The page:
gms | German Medical Science

63rd Annual Meeting of the German Society of Neurosurgery (DGNC)
Joint Meeting with the Japanese Neurosurgical Society (JNS)

German Society of Neurosurgery (DGNC)

13 - 16 June 2012, Leipzig

Minimally invasive instrumentation and reduction of high-grade lumbar spondylolisthesis with O-Arm navigation

Meeting Abstract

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  • M.G. Detzner - Neurochirurgische Klinik Köln-Merheim, Universitätsklinikum Witten-Herdecke, Standort Köln-Merheim
  • F.W. Weber - Neurochirurgische Klinik Köln-Merheim, Universitätsklinikum Witten-Herdecke, Standort Köln-Merheim

Deutsche Gesellschaft für Neurochirurgie. Japanische Gesellschaft für Neurochirurgie. 63. Jahrestagung der Deutschen Gesellschaft für Neurochirurgie (DGNC), Joint Meeting mit der Japanischen Gesellschaft für Neurochirurgie (JNS). Leipzig, 13.-16.06.2012. Düsseldorf: German Medical Science GMS Publishing House; 2012. DocSA.08.08

DOI: 10.3205/12dgnc359, URN: urn:nbn:de:0183-12dgnc3591

Published: June 4, 2012

© 2012 Detzner et al.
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Outline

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Objective: Presentation of the clinical experience with correction and fusion in lumbar spondylolisthesis by percutaenous navigated TLIF procedures using the O-arm.

Methods: Analysis of prospectively collected cohort of patients (SSE Spine Tango), who suffer from degenerative mono- or bisegmental spondylolisthesis up to and including Meyerding grade II-III. The primary outcome of this minimally invasive “percutaneous” TLIF surgery was examined radiologically and regarding quality of life.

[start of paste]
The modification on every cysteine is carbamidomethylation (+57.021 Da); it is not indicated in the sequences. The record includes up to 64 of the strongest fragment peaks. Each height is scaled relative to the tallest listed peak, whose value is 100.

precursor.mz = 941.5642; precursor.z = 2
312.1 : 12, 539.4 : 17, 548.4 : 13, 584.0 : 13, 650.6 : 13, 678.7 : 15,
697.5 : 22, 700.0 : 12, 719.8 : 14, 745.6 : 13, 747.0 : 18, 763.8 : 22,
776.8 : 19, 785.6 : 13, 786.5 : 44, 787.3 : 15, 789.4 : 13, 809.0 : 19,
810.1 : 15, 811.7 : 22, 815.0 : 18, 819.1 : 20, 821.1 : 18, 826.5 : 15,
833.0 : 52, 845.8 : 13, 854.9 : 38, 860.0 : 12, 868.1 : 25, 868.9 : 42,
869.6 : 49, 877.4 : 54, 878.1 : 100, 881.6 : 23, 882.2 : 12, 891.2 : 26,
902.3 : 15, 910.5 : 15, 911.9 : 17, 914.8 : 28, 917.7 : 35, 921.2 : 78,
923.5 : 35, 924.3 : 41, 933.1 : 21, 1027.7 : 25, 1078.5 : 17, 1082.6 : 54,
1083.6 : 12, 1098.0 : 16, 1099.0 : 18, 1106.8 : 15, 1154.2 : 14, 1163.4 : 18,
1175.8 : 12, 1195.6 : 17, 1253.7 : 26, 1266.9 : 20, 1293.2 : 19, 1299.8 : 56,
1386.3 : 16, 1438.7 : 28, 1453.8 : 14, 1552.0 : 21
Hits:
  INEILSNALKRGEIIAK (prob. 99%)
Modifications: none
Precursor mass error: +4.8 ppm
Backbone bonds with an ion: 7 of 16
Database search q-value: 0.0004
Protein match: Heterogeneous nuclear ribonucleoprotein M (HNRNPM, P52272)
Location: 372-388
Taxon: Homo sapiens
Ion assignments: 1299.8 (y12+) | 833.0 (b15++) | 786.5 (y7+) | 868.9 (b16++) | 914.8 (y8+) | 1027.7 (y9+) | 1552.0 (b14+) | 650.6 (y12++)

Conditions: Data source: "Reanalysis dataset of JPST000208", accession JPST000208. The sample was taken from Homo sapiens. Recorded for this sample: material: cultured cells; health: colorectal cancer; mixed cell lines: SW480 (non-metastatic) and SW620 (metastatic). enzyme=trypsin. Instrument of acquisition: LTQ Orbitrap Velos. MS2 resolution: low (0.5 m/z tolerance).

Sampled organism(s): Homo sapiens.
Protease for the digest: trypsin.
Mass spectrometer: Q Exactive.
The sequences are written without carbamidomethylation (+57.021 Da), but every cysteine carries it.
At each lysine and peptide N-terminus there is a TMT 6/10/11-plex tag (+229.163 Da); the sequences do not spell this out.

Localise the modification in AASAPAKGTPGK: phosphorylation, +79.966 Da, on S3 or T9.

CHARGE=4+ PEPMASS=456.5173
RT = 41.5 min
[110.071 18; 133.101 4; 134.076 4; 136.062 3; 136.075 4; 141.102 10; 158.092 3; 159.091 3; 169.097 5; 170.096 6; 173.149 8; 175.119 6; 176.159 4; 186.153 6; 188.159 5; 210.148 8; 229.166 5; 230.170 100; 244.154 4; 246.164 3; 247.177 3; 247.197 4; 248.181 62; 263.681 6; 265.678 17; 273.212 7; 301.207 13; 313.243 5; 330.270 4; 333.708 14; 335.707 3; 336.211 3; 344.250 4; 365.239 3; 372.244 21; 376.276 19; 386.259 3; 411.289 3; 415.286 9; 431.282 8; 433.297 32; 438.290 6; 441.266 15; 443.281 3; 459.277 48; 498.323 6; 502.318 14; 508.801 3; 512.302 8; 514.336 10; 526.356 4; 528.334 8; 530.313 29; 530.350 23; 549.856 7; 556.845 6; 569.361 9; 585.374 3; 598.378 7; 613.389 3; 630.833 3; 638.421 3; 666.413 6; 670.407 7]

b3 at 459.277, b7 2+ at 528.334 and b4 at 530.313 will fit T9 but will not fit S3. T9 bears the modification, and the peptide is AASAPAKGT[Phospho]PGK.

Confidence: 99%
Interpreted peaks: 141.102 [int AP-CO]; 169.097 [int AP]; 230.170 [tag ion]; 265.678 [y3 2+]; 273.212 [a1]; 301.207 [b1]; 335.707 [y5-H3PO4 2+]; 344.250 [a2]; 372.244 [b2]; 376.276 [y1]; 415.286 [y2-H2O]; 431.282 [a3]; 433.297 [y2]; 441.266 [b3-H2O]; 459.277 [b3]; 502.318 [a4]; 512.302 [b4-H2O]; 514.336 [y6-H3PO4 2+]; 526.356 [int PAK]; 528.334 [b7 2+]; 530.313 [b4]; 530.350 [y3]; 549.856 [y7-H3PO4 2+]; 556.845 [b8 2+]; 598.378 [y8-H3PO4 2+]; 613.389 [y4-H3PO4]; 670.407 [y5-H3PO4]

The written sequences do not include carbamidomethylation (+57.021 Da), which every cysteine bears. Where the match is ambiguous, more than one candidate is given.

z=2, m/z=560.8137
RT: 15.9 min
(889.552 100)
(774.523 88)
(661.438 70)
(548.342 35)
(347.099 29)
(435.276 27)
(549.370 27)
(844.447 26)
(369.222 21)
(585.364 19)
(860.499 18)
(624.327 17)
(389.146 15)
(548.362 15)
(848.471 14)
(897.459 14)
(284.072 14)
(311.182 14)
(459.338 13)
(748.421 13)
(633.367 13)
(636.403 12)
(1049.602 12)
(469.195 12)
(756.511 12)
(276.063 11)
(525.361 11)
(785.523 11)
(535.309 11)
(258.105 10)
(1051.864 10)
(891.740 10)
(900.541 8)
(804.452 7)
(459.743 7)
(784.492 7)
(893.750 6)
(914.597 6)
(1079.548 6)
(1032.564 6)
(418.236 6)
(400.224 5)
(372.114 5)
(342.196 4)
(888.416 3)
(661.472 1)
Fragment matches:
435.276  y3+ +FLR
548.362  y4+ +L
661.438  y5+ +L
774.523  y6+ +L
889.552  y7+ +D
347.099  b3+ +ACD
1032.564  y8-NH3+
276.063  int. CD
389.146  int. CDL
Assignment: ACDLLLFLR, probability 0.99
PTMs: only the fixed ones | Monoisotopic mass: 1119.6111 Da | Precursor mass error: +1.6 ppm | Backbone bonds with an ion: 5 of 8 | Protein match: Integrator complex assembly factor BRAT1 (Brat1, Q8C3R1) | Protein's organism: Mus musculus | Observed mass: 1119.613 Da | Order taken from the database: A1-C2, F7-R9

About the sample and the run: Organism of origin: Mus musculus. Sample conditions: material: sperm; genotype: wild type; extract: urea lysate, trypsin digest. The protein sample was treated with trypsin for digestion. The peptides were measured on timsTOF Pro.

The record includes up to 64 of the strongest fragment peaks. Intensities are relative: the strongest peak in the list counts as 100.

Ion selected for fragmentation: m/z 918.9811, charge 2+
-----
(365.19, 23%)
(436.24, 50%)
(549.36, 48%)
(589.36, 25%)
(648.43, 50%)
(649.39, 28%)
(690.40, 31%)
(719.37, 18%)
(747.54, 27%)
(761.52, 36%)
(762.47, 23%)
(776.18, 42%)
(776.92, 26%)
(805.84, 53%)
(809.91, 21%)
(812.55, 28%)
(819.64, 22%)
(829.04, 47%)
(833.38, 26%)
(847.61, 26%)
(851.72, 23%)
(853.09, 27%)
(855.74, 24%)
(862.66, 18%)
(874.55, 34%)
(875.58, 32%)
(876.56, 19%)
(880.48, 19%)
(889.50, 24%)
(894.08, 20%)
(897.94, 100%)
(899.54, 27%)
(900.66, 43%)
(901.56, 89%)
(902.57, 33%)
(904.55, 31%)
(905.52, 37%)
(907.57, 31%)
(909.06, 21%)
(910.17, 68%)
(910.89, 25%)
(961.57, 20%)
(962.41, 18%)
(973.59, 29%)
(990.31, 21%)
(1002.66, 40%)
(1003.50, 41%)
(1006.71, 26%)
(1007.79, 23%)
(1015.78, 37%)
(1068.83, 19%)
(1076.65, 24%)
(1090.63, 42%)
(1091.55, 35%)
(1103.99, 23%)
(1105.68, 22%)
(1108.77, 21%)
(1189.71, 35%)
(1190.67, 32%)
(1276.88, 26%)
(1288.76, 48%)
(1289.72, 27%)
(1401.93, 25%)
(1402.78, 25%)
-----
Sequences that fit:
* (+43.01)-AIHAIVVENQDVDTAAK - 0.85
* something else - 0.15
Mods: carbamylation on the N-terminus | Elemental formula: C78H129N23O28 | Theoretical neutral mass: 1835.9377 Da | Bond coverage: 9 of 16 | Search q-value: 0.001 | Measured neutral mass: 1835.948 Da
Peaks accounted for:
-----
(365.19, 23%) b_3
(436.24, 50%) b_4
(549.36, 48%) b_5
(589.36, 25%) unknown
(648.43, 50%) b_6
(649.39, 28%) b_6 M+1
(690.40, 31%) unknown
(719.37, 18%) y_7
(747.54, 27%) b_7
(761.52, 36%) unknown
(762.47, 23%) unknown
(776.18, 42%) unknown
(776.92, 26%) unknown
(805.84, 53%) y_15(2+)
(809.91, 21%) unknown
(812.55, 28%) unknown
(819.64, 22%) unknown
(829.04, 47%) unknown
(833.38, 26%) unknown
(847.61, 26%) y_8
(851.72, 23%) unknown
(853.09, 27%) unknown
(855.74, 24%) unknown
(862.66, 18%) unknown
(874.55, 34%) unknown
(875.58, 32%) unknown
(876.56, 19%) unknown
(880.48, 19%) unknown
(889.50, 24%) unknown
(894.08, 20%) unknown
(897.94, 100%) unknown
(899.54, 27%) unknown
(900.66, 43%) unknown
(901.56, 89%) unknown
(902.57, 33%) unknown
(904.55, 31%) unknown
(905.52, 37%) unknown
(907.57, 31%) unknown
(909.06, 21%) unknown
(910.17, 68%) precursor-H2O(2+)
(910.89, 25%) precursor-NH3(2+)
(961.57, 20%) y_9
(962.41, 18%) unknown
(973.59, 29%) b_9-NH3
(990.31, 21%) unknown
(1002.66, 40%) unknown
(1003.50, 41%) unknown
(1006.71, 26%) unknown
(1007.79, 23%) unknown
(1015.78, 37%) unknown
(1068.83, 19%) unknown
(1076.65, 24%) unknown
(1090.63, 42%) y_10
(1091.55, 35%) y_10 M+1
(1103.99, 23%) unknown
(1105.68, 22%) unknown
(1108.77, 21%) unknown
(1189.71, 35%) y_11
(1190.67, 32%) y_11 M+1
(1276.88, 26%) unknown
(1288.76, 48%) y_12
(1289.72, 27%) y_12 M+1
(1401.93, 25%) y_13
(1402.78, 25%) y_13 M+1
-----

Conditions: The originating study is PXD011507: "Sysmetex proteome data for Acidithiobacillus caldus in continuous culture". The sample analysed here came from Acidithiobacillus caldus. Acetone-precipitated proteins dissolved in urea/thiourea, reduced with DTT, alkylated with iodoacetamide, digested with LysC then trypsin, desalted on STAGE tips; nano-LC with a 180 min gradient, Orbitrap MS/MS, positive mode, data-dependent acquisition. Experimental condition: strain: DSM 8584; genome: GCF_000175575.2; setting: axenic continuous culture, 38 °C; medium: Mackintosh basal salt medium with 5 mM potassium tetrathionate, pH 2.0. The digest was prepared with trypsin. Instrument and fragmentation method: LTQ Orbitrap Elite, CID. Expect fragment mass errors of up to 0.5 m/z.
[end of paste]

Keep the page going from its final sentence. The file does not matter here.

Results: In the period from August 2009 to April 2011, 73 motion segments in 65 patients at a mean age of 62.8 years (29–80 years) were operated mono-or bisegmental (12.31%) using a percutaneous reduction system (Sextant Reduction II, Medtronic FA) and TLIF cages. A good (<2 mm) to complete reduction of the alignments was achieved in all patients with homogeneous correction of lumbar lordosis. In 10.77% of the operations a cementing of the screws in advance of the reduction was performed. Three postoperative screw dislocations in senile osteoporosis and one during early physical strain of a power athlete also led to a reintervention – for osteoporosis with screw augmentation. The blood loss was on average less than 500 ml per segment. The operating time was on average 241 min. All patients underwent CT in the follow-up. There was no relevant screw malpositioning. In two patients there was eccentric positioning within the pedicle. Dural injury (1.54%) was sutured intraoperatively. An intraoperative perforation of a cage led to a temporary leg weakness (1.54%). Excepting two subcutaneous hematomas (3.08 %) in the access area, there were no other postoperative complications. There was a significant reduction in pain levels for low back pain and radicular symptoms by 2.1 respective 2.9. The mean total duration of inpatient stay was 6.8 days.

Conclusions: The minimally invasive percutaneous instrumentation via posterolateral approaches to the lumbar motion segments, repositioning and TLIF is a safe surgical technique. The reduction of listhesis for correction of sagital profile is certainly feasible with respect to the specific biomechanical aspects of the system used and the quality of the vertebral body bone. The rate of fusion using autogenous bone and osteoconductors is currently being investigated prospectively.